(RIA via DefenceTalk) India has signed a contract with Russia for the licensed assembly of 40 multi-role Su-30MKI (Flanker-H) fighter jets, news agencies reported last week. According to experts, the agreement will cost India more than $1.5 billion. It will be a follow-up to the contract concluded in 2000 to deliver 140 fighters of the same type to New Delhi. The contractor will be the Irkut Scientific Production Corporation in Irkutsk, a part of the Sukhoi Aviation Holding Company (AHK). It assembles practically all the Su planes Moscow supplies to the subcontinent.
Under the first contract, Russia was not only to start supplying India with jets from 2000, but also to sell it a license to manufacture them at Indian plants. This was duly done, but local production of the aircraft turned out to be too costly. A far better option was buying them almost ready-made from the manufacturer in Irkutsk.
The present agreement, according to Irkut President Oleg Demchenko, provides for the delivery of practically fully assembled jets from Russia. Fifteen of them will be assembled and flight-tested, 15 assembled but not tested, while the rest will travel to India in kit form.
Assembly of the first four fighters of the specified 40 will begin in the early months of 2008.
The Su-30MKI multi-role fighter is designed to gain command of the air, engage ground and sea targets with guided and unguided weapons, and fight in formation against electronic countermeasures and fire from hostile AD systems by day and night, in all weather conditions. The two-seater jet allows full scope for state-of-the-art onboard radio electronic facilities and its full range of armaments can be used against all types of targets.
This is a whole new kind of multi-purpose combat plane. It has retained and further developed the unique properties of the Su-27 (Flanker) family, including the low speed high AOA (angle of attack) feature not found in any other fighter.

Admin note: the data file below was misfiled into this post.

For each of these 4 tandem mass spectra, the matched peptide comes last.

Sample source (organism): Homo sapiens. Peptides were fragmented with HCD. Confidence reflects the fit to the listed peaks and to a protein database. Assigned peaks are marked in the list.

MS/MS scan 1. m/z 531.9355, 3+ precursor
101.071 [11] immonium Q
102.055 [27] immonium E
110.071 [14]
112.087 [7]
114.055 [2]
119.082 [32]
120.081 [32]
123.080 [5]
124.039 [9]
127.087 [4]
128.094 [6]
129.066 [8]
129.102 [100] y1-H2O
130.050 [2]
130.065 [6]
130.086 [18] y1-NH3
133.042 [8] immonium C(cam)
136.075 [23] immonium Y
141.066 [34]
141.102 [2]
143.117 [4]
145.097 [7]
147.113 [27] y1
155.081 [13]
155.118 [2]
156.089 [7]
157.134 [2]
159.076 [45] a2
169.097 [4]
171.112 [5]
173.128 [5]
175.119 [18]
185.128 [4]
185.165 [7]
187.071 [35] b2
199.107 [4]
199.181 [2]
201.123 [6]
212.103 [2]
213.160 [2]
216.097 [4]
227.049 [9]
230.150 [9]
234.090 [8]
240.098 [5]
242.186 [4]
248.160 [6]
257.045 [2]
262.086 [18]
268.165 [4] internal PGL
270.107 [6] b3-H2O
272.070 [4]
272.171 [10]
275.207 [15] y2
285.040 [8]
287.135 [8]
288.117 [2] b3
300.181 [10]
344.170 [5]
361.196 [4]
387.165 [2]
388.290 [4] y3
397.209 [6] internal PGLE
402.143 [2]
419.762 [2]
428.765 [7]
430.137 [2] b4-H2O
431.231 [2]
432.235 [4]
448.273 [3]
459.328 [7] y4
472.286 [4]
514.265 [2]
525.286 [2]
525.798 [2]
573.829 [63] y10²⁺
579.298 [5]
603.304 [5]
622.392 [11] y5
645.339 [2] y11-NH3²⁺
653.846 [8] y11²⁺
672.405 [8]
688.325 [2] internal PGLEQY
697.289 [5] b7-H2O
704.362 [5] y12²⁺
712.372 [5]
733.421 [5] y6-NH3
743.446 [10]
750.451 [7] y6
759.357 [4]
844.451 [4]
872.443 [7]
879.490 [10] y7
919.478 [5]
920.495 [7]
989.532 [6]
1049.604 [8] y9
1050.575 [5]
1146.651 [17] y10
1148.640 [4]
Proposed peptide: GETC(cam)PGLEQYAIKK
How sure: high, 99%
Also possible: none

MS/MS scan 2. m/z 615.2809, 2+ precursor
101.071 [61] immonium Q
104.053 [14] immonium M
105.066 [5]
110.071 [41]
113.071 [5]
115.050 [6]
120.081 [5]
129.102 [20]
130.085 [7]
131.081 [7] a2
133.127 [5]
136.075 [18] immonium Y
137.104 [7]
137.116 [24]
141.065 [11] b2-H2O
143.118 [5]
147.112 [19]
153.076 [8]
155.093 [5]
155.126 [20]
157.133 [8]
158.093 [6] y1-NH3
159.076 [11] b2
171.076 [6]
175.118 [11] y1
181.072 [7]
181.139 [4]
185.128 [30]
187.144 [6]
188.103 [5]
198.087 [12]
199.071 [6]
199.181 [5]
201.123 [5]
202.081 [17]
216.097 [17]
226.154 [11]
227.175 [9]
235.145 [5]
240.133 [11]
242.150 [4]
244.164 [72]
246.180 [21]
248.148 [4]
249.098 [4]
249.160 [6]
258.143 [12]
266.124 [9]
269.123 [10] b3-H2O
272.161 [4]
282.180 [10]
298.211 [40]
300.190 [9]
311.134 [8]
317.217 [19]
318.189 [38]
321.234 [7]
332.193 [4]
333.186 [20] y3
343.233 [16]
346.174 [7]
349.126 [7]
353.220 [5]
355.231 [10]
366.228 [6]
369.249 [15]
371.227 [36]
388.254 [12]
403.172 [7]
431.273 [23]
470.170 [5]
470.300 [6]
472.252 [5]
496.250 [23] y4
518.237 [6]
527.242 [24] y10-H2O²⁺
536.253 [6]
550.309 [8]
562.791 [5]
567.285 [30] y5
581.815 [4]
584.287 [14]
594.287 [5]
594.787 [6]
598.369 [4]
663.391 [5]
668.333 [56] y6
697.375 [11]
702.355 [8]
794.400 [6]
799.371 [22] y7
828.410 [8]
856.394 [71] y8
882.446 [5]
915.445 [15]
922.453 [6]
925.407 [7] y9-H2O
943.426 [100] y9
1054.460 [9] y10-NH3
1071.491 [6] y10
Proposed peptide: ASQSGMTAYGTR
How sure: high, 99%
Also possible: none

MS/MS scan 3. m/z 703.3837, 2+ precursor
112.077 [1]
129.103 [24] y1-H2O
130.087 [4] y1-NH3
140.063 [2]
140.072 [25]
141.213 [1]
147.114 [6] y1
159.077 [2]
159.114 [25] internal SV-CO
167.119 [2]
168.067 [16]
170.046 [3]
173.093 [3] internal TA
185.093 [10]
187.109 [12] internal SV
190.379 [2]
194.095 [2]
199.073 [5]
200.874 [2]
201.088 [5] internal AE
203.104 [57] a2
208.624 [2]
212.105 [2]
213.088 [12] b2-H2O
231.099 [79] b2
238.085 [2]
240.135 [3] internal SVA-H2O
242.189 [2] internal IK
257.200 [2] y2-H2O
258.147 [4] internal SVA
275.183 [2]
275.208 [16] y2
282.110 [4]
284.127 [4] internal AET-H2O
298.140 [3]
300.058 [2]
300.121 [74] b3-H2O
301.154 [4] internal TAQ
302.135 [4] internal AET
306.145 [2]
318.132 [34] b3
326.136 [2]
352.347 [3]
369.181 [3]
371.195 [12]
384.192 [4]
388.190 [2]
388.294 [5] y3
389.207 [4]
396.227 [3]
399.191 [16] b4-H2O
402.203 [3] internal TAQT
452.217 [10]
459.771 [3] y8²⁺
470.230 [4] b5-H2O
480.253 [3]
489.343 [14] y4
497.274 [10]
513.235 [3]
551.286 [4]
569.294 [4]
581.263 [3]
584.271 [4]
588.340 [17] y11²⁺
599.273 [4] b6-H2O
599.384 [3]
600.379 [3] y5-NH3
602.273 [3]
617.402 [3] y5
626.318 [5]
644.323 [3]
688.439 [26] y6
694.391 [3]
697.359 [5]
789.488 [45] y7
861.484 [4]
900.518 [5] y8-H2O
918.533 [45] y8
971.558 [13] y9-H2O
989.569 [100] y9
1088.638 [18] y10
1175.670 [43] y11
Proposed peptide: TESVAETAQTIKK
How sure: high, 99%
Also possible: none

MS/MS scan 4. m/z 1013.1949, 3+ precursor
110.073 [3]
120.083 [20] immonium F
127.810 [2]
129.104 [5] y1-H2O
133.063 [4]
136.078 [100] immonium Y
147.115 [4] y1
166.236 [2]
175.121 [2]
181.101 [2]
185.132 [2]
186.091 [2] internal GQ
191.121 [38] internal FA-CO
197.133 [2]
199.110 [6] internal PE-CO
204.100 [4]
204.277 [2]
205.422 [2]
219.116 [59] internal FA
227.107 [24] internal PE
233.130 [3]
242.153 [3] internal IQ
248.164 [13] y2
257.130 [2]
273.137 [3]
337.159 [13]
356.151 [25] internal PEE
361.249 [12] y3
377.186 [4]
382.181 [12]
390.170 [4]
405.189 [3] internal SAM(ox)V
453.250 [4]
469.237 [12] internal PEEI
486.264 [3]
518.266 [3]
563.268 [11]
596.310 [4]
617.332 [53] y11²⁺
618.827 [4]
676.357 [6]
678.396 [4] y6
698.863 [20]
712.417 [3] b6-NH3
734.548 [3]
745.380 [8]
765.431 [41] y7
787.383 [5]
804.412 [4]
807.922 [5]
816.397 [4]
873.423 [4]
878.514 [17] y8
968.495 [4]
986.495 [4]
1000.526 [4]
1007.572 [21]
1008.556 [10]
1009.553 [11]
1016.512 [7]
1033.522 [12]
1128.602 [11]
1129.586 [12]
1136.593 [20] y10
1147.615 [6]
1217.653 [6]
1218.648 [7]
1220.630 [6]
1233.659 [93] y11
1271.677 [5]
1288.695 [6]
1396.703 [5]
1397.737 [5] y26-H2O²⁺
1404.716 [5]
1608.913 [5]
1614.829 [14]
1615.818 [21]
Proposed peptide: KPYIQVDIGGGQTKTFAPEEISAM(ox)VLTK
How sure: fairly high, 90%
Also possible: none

The Su-30MKI has been configured around the serially produced Su-30 (Flanker-C). It can be refueled in mid-air, has two vector-thrust engines, a canard which allows it to fly at supersonic speeds while hugging the terrain, and can carry air-to-ground guided missiles, including those used against several targets at the same time, and up to eight tons of combat payload suspended from 12 points.
For air superiority the jet is considered unmatched among other aircraft.
It mounts an onboard radio electronic system that incorporates state-of-the-art French, Israeli and Indian avionics capable of navigating the craft by GLONASS or GPS.
The new contract is evidence not only that India continues to set its sights on Russian aviation equipment (the Indian Air Force includes 600 planes made in the USSR/Russia and only fifty made in France), but, most important of all, that the complications created by Moscow’s delays in refitting the Vikramaditya (Admiral Gorshkov) aircraft carrier, which postponed the delivery date by several years, have not overly affected military-technical cooperation between the two countries.
Moreover, there is information that Moscow and New Delhi will soon sign a new contract for the development of a promising fifth-generation airborne system.
India’s Defense Minister Kurian Anthony is flying to Moscow this week to attend a meeting of the inter-governmental commission on military-technical cooperation. He is expected to sign the agreement. Interestingly enough, Sukhoi will feature again in this undertaking.